There are many exercise trends that come and go. However, core strengthening has grown in popularity in recent years and is likely here to stay.
Medical research has shown that core strength contributes to posture, balance, functional ability and can significantly reduce pain in many areas of the body.
Many people understand core strength to mean abdominal strength and tend to think of traditional exercises like sit-ups or crunches. Although the large abdominals do have a role, there are other muscles in the deep abdomen, lower back, hips and even the pelvic floor that also contribute to core strength.
Strengthening these muscles requires doing isolated exercises and learning how to use them in functional movements. A strong core can help co-ordinate movements through daily activities and can also improve sport performance in activities like golf, curling and tennis.
If you enjoy a traditional strengthening workout, you can learn exercises from a physiotherapist or personal trainer that will target these areas and you can incorporate them into your regular routine. However, there are also a number of exercise classes that can help.
Pilates focuses almost entirely on core strength and is sometimes done on a mat or, in some studios, using a specialized piece of equipment called a reformer. Its foundation is in ballet, where there is a strong focus on body alignment and control.
Certain kinds of yoga also incorporate core strength and control as you move through the different poses. If you are considering a yoga class to build your core, talk to the instructor to ensure it isn’t a class that focuses on stretching only (i.e. yin). Some yoga classes may have an option of using props, such as a chair, if you are not able to get down to the floor.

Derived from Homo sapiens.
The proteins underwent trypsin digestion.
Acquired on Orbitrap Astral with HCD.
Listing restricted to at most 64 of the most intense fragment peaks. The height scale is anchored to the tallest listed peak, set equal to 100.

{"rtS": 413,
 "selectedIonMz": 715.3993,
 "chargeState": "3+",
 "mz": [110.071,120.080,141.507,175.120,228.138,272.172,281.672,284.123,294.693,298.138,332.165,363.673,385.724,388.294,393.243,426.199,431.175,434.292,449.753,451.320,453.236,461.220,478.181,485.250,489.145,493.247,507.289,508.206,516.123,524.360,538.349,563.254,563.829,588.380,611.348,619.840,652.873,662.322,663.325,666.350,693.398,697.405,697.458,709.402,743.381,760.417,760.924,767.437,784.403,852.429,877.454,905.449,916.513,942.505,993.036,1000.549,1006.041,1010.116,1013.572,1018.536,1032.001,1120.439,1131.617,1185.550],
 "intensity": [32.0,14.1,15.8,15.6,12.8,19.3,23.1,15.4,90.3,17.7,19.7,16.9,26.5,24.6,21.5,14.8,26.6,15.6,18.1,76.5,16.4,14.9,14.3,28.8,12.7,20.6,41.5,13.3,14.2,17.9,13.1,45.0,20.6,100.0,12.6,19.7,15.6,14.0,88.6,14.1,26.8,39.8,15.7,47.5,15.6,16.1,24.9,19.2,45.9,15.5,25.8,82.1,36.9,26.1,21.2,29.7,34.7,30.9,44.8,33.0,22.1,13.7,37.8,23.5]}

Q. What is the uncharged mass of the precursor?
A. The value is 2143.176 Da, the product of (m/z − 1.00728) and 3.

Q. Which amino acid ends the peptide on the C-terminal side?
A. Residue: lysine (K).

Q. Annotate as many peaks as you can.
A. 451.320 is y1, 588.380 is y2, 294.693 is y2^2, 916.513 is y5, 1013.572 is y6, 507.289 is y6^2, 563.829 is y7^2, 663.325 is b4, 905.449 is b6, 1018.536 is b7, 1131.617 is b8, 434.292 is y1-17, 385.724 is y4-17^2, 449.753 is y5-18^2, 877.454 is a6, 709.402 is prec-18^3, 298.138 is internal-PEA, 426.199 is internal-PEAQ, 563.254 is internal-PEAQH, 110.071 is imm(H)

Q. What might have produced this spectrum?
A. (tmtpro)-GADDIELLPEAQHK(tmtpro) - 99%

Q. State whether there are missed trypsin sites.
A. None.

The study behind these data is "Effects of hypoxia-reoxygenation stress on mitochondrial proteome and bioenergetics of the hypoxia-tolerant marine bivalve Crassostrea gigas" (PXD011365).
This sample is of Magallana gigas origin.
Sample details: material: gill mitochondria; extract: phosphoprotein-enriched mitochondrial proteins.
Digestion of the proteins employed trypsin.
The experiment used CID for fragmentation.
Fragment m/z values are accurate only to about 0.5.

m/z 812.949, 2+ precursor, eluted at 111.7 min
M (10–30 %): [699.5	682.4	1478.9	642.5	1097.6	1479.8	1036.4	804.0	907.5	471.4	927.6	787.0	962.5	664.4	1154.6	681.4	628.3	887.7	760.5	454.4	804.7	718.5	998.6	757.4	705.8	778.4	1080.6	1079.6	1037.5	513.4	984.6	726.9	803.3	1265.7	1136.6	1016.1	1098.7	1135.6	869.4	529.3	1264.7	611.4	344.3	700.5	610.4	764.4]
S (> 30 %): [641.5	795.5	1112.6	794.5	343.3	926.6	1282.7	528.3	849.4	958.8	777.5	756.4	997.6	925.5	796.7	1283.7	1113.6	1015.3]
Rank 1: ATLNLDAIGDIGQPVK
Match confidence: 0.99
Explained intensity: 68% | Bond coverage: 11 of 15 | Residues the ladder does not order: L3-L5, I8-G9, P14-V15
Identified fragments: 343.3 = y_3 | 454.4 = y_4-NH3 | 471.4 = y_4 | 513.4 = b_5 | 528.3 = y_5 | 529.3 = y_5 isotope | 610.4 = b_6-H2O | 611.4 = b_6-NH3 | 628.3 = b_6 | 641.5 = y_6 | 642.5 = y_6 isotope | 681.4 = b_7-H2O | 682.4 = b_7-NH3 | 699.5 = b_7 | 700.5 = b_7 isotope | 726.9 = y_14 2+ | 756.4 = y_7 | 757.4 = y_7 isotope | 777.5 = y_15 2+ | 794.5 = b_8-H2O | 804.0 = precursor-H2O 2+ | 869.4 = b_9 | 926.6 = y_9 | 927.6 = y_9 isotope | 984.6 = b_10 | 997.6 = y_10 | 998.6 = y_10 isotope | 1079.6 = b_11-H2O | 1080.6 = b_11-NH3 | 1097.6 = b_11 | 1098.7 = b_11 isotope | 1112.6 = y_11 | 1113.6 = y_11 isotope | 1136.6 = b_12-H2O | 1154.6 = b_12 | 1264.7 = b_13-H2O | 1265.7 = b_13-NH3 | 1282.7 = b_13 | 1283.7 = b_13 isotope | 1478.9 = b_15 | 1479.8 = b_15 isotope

The movements in tai chi are done slowly, with control and a focus on body posture and position. Although it is not as rigorous a workout as some of the other types of exercise, it can still improve core strength and movement co-ordination. It has the added benefit of being able to be adapted to the seated position if doing a standing exercise is not suitable for you.
There are many home exercise videos and apps that can be used to target this area. However, if core strengthening is new to you, I would suggest having some guidance, either in a small group or one-on-one setting, first to ensure you are doing it properly.
Learning the techniques in these exercises takes time. If done incorrectly, they might not benefit you and could possibly cause discomfort. If you have any concerns about initiating a program, consider consulting a physiotherapist for a movement screen and to learn the basics of core strengthening before joining a class or starting exercises on your own.
Laura Lundquist is a physiotherapist whose passion for healthy active aging prompted her to open Zoomers Physiotherapy and Health Solutions in Halifax. More information about Zoomers' healthcare and fitness services can be found at www.zoomershealth.ca or by calling 902-453-1525.